WIMPS vs. Axions: What’s darkish matter?

Dark matter rules every galaxy. But what exactly is it? Astronomers believe it to be some kind of new, exotic particle. You may have heard some terms tossed around, like WIMPs or axions. Let’s explore what those terms actually mean.

First off, there’s a few things that we know about dark matter. Astronomers believe that dark matter is some kind of particle, previously unknown to physics. Whatever it is, it makes up about 80% of the mass of the universe. It barely interacts with light, if at all. It barely interacts with normal matter, if at all. It barely interacts with itself, if at all. We also know that it’s “cold”, which means that the individual particles don’t have very high velocities.

It basically just sits there and gravitates. But that gravity is essential: it keeps galaxies glued together and provides the scaffolding for the entire large-scale structure of the universe.

One of the earliest candidates for the dark matter particle are the WIMPs, for weakly-interacting massive particles. It’s not so much a name as a catch-all category. In this case, “weakly-interacting” means “interacts via the weak nuclear force” (although that interaction is also literally weak). WIMPs would be a new kind of particle that only talk to normal matter via the weak force, which would explain why we only rarely see it. In this scenario, WIMPs flood the universe – and might even be traveling through you right now, though you would never know except for their gravity.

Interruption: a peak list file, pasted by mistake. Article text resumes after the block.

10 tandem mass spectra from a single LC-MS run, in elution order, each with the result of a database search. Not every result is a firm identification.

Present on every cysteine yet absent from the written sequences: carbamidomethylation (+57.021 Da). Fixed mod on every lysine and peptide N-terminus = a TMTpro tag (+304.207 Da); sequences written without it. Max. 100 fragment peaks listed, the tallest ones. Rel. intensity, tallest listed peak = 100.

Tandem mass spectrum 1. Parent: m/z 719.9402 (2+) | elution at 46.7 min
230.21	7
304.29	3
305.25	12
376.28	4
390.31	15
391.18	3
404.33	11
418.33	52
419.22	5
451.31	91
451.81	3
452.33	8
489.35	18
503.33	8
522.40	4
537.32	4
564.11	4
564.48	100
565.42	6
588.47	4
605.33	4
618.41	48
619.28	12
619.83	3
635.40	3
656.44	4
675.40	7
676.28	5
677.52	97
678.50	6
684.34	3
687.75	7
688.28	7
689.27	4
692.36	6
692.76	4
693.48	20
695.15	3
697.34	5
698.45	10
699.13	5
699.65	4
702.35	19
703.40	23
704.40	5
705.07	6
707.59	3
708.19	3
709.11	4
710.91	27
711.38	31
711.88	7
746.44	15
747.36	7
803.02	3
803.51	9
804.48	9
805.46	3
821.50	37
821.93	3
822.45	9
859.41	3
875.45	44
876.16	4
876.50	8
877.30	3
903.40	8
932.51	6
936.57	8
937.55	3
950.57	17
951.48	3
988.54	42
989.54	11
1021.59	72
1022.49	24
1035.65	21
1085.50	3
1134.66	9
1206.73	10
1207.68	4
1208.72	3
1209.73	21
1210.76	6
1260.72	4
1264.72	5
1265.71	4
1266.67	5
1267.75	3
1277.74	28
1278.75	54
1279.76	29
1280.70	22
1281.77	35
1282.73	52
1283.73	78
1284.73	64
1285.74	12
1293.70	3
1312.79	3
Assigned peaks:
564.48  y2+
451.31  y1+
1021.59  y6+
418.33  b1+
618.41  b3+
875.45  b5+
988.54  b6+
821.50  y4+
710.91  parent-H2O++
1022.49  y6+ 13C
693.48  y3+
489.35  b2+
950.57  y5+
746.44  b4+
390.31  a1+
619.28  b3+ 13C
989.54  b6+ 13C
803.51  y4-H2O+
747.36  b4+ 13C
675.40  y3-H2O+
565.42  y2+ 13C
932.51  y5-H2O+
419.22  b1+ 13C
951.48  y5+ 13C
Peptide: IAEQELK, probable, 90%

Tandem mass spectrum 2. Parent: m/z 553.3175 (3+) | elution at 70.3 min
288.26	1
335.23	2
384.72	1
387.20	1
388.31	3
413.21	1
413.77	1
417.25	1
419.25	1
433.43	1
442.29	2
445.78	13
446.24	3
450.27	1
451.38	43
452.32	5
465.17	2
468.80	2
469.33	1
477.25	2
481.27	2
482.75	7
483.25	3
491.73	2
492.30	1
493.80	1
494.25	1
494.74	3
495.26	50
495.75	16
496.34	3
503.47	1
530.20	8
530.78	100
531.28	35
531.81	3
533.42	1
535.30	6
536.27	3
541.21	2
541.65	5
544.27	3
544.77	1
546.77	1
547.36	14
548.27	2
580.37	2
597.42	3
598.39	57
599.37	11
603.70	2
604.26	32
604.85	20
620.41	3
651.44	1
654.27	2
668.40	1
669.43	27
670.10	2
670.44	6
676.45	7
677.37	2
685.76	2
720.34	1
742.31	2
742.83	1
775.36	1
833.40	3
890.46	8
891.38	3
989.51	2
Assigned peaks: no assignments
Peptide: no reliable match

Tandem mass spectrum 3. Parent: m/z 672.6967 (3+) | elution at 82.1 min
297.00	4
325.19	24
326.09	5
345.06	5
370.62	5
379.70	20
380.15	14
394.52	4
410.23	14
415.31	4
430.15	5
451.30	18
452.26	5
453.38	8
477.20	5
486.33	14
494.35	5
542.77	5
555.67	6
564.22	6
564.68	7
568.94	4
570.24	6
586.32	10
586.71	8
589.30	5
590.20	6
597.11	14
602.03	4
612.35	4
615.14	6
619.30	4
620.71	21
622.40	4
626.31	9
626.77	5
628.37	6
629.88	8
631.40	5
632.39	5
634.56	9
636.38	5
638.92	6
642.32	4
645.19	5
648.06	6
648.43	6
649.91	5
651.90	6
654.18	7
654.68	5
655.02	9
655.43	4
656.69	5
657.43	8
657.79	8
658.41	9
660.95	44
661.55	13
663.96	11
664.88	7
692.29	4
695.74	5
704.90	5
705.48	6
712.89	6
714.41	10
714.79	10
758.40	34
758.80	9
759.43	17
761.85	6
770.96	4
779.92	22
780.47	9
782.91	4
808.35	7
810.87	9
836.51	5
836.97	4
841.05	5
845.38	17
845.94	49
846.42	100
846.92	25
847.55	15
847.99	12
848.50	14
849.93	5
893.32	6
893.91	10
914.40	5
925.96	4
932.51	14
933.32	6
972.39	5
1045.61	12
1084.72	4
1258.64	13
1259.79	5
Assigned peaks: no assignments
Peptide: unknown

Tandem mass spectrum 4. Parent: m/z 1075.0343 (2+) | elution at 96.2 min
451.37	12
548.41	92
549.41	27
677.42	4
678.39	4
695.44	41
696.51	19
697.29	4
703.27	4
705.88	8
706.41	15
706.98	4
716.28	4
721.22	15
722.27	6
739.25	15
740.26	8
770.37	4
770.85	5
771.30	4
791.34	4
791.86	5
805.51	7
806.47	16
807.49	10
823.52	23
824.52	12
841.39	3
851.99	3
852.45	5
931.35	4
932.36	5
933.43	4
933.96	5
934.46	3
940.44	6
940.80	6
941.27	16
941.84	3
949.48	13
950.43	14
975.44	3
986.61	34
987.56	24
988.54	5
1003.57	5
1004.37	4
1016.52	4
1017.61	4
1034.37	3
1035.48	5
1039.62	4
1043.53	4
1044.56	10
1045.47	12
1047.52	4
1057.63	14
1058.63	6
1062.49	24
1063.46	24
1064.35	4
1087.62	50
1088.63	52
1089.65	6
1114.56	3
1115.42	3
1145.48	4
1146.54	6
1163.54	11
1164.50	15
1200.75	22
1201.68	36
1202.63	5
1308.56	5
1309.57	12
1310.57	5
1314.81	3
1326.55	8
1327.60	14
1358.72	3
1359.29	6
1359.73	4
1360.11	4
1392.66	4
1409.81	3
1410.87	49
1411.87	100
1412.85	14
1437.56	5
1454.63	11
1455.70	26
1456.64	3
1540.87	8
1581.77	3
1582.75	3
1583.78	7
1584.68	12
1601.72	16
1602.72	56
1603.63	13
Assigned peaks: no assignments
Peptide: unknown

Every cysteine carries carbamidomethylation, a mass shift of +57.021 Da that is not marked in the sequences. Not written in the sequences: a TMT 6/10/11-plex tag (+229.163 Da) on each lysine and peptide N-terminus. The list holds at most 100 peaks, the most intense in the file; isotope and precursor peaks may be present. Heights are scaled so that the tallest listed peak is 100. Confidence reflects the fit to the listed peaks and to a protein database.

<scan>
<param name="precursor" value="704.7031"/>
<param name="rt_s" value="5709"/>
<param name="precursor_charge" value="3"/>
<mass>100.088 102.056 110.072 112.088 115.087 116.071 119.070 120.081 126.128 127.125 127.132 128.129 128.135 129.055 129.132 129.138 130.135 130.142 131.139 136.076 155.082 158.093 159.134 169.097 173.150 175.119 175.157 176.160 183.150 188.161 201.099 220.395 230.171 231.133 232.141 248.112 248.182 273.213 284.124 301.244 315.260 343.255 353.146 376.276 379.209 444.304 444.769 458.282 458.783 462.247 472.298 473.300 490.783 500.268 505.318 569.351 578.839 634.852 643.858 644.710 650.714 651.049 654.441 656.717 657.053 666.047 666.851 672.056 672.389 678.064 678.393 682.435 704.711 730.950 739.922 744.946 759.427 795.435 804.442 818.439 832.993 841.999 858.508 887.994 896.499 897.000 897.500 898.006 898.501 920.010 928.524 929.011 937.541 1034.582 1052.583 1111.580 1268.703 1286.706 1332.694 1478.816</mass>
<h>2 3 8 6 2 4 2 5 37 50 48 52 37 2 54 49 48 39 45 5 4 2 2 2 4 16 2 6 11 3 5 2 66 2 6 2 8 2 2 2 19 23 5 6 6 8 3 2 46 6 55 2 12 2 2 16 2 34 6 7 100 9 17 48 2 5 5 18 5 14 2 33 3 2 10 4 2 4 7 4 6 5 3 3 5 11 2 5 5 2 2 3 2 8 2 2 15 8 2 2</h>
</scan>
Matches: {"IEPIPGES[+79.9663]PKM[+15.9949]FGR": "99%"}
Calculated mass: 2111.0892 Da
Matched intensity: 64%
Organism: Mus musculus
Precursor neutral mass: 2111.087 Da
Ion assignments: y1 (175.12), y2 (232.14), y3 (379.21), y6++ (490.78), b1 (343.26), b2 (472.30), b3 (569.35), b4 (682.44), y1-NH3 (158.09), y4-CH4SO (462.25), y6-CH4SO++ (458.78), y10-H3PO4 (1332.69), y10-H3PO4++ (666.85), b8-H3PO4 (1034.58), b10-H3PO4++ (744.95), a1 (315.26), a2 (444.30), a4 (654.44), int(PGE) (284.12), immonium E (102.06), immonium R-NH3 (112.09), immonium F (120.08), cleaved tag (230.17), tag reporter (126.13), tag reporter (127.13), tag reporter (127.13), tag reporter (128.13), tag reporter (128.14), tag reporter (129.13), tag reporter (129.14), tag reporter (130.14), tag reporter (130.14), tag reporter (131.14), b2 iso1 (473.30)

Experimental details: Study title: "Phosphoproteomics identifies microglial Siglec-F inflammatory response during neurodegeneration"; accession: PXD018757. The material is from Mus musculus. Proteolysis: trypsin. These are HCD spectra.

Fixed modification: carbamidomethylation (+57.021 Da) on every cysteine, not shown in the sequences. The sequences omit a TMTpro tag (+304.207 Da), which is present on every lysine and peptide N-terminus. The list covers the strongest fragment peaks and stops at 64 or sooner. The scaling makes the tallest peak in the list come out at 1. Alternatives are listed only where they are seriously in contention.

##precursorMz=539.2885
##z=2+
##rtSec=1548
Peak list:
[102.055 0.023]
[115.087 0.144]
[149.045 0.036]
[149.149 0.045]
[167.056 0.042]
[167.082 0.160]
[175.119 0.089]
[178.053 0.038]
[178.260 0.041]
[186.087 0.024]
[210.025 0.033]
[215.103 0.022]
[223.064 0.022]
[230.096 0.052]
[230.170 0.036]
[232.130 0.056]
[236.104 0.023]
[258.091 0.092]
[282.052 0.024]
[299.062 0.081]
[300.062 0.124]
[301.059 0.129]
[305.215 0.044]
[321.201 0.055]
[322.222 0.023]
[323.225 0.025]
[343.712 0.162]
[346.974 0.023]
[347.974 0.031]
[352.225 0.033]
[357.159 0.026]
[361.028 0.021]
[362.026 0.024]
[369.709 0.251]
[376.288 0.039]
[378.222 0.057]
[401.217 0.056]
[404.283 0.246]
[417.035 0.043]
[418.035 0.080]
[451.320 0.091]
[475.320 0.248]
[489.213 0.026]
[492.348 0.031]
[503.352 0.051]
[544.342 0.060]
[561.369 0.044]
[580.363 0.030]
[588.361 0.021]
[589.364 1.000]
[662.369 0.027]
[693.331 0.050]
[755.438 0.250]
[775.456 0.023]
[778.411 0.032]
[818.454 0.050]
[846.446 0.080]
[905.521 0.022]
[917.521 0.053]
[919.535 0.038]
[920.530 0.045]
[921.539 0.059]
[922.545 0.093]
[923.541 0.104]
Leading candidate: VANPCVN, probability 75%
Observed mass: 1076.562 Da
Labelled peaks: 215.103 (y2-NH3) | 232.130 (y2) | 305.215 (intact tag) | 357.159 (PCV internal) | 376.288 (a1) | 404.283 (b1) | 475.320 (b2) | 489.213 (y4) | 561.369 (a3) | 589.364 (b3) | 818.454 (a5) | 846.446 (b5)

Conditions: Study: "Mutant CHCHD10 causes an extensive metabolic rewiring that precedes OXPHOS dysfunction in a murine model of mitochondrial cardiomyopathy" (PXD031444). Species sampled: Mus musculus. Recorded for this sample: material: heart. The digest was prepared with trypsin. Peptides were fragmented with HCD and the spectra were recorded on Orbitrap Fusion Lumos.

The axion, on the other hand, is another hypothetical particle (or really, category of possible particles) that was motivated by theoretical explorations of various symmetry laws in the universe. It just so turned out that this hypothetical particle, if it existed in sufficient number, would operate exactly like we know the dark matter should.

Beyond WIMPs and axions, theoretical physicists and cosmologists have come up with all sorts of more complicated possibilities. Maybe the dark matter interacts with itself to some degree. Maybe there are multiple species of dark matter particles. Maybe new forces of physics are involved. Maybe axions can clump together in strange ways. Maybe this, maybe that.

Yes, dark matter is a big mystery. We know that something funky is going on with the universe, but we’re not exactly sure what. But we do know that cracking the dark matter mystery will illuminate a whole new universe of physics.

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